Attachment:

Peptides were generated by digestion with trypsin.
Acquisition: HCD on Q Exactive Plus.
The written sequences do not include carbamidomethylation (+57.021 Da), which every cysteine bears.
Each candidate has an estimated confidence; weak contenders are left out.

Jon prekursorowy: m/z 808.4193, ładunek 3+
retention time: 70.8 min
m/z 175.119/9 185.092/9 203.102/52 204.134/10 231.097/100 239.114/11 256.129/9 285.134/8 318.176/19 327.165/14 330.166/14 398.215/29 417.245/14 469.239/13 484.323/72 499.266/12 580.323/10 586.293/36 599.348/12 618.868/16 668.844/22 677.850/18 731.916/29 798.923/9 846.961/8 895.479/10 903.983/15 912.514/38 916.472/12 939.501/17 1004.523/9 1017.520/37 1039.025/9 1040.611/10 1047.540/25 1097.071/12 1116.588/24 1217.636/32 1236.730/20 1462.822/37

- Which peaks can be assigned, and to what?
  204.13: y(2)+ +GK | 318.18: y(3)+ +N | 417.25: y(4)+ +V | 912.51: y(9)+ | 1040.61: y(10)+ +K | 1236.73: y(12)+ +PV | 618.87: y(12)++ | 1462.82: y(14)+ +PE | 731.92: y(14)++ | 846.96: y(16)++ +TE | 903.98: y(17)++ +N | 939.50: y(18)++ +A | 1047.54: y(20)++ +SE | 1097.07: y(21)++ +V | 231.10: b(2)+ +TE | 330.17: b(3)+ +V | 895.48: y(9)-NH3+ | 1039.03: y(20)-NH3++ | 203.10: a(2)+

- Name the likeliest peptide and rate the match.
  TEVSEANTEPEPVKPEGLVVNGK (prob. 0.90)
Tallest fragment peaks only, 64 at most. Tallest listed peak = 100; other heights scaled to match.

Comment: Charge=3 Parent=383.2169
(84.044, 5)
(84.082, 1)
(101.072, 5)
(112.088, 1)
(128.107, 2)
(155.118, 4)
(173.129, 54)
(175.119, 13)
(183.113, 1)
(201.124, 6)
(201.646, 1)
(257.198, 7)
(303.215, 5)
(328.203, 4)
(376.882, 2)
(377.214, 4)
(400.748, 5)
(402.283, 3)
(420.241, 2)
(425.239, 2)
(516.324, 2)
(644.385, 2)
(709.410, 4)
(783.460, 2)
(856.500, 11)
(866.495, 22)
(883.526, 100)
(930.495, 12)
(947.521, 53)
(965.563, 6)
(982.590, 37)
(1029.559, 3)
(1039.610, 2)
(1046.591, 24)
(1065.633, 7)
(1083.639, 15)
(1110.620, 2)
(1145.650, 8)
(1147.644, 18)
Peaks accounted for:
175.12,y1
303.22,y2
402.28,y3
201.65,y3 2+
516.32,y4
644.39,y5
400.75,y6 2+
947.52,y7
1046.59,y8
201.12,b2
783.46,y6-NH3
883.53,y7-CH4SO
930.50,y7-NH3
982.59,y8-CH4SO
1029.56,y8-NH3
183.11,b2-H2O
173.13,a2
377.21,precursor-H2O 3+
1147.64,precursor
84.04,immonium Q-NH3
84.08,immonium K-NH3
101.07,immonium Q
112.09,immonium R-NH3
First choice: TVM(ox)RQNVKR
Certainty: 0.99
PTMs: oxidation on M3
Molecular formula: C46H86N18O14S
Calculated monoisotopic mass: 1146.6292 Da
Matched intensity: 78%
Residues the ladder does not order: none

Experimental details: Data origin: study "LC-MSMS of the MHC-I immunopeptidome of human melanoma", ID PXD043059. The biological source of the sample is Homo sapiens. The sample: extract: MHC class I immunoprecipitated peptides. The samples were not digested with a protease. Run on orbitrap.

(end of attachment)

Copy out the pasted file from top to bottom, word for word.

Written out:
Peptides were generated by digestion with trypsin.
Acquisition: HCD on Q Exactive Plus.
The written sequences do not include carbamidomethylation (+57.021 Da), which every cysteine bears.
Each candidate has an estimated confidence; weak contenders are left out.

Jon prekursorowy: m/z 808.4193, ładunek 3+
retention time: 70.8 min
m/z 175.119/9 185.092/9 203.102/52 204.134/10 231.097/100 239.114/11 256.129/9 285.134/8 318.176/19 327.165/14 330.166/14 398.215/29 417.245/14 469.239/13 484.323/72 499.266/12 580.323/10 586.293/36 599.348/12 618.868/16 668.844/22 677.850/18 731.916/29 798.923/9 846.961/8 895.479/10 903.983/15 912.514/38 916.472/12 939.501/17 1004.523/9 1017.520/37 1039.025/9 1040.611/10 1047.540/25 1097.071/12 1116.588/24 1217.636/32 1236.730/20 1462.822/37

- Which peaks can be assigned, and to what?
  204.13: y(2)+ +GK | 318.18: y(3)+ +N | 417.25: y(4)+ +V | 912.51: y(9)+ | 1040.61: y(10)+ +K | 1236.73: y(12)+ +PV | 618.87: y(12)++ | 1462.82: y(14)+ +PE | 731.92: y(14)++ | 846.96: y(16)++ +TE | 903.98: y(17)++ +N | 939.50: y(18)++ +A | 1047.54: y(20)++ +SE | 1097.07: y(21)++ +V | 231.10: b(2)+ +TE | 330.17: b(3)+ +V | 895.48: y(9)-NH3+ | 1039.03: y(20)-NH3++ | 203.10: a(2)+

- Name the likeliest peptide and rate the match.
  TEVSEANTEPEPVKPEGLVVNGK (prob. 0.90)
Tallest fragment peaks only, 64 at most. Tallest listed peak = 100; other heights scaled to match.

Comment: Charge=3 Parent=383.2169
(84.044, 5)
(84.082, 1)
(101.072, 5)
(112.088, 1)
(128.107, 2)
(155.118, 4)
(173.129, 54)
(175.119, 13)
(183.113, 1)
(201.124, 6)
(201.646, 1)
(257.198, 7)
(303.215, 5)
(328.203, 4)
(376.882, 2)
(377.214, 4)
(400.748, 5)
(402.283, 3)
(420.241, 2)
(425.239, 2)
(516.324, 2)
(644.385, 2)
(709.410, 4)
(783.460, 2)
(856.500, 11)
(866.495, 22)
(883.526, 100)
(930.495, 12)
(947.521, 53)
(965.563, 6)
(982.590, 37)
(1029.559, 3)
(1039.610, 2)
(1046.591, 24)
(1065.633, 7)
(1083.639, 15)
(1110.620, 2)
(1145.650, 8)
(1147.644, 18)
Peaks accounted for:
175.12,y1
303.22,y2
402.28,y3
201.65,y3 2+
516.32,y4
644.39,y5
400.75,y6 2+
947.52,y7
1046.59,y8
201.12,b2
783.46,y6-NH3
883.53,y7-CH4SO
930.50,y7-NH3
982.59,y8-CH4SO
1029.56,y8-NH3
183.11,b2-H2O
173.13,a2
377.21,precursor-H2O 3+
1147.64,precursor
84.04,immonium Q-NH3
84.08,immonium K-NH3
101.07,immonium Q
112.09,immonium R-NH3
First choice: TVM(ox)RQNVKR
Certainty: 0.99
PTMs: oxidation on M3
Molecular formula: C46H86N18O14S
Calculated monoisotopic mass: 1146.6292 Da
Matched intensity: 78%
Residues the ladder does not order: none

Experimental details: Data origin: study "LC-MSMS of the MHC-I immunopeptidome of human melanoma", ID PXD043059. The biological source of the sample is Homo sapiens. The sample: extract: MHC class I immunoprecipitated peptides. The samples were not digested with a protease. Run on orbitrap.